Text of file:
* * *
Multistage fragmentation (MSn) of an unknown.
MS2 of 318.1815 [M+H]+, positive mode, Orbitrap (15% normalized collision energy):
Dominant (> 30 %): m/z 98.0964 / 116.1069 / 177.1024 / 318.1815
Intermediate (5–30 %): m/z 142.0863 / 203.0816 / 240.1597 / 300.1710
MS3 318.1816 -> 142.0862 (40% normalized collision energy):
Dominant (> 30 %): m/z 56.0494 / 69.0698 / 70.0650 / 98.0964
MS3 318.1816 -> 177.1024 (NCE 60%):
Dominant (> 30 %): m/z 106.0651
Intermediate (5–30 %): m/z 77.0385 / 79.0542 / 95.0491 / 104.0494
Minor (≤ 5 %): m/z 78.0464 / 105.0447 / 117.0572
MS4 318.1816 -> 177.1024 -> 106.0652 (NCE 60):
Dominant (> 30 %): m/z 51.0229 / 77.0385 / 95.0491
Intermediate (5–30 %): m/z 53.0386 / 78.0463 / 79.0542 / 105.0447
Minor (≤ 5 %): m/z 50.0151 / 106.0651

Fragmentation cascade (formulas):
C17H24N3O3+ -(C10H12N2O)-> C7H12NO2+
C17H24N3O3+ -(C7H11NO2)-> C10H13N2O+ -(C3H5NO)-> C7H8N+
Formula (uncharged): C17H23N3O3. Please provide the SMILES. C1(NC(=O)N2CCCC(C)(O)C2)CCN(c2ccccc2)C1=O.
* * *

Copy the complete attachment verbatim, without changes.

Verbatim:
Multistage fragmentation (MSn) of an unknown.
MS2 of 318.1815 [M+H]+, positive mode, Orbitrap (15% normalized collision energy):
Dominant (> 30 %): m/z 98.0964 / 116.1069 / 177.1024 / 318.1815
Intermediate (5–30 %): m/z 142.0863 / 203.0816 / 240.1597 / 300.1710
MS3 318.1816 -> 142.0862 (40% normalized collision energy):
Dominant (> 30 %): m/z 56.0494 / 69.0698 / 70.0650 / 98.0964
MS3 318.1816 -> 177.1024 (NCE 60%):
Dominant (> 30 %): m/z 106.0651
Intermediate (5–30 %): m/z 77.0385 / 79.0542 / 95.0491 / 104.0494
Minor (≤ 5 %): m/z 78.0464 / 105.0447 / 117.0572
MS4 318.1816 -> 177.1024 -> 106.0652 (NCE 60):
Dominant (> 30 %): m/z 51.0229 / 77.0385 / 95.0491
Intermediate (5–30 %): m/z 53.0386 / 78.0463 / 79.0542 / 105.0447
Minor (≤ 5 %): m/z 50.0151 / 106.0651

Fragmentation cascade (formulas):
C17H24N3O3+ -(C10H12N2O)-> C7H12NO2+
C17H24N3O3+ -(C7H11NO2)-> C10H13N2O+ -(C3H5NO)-> C7H8N+
Formula (uncharged): C17H23N3O3. Please provide the SMILES. C1(NC(=O)N2CCCC(C)(O)C2)CCN(c2ccccc2)C1=O.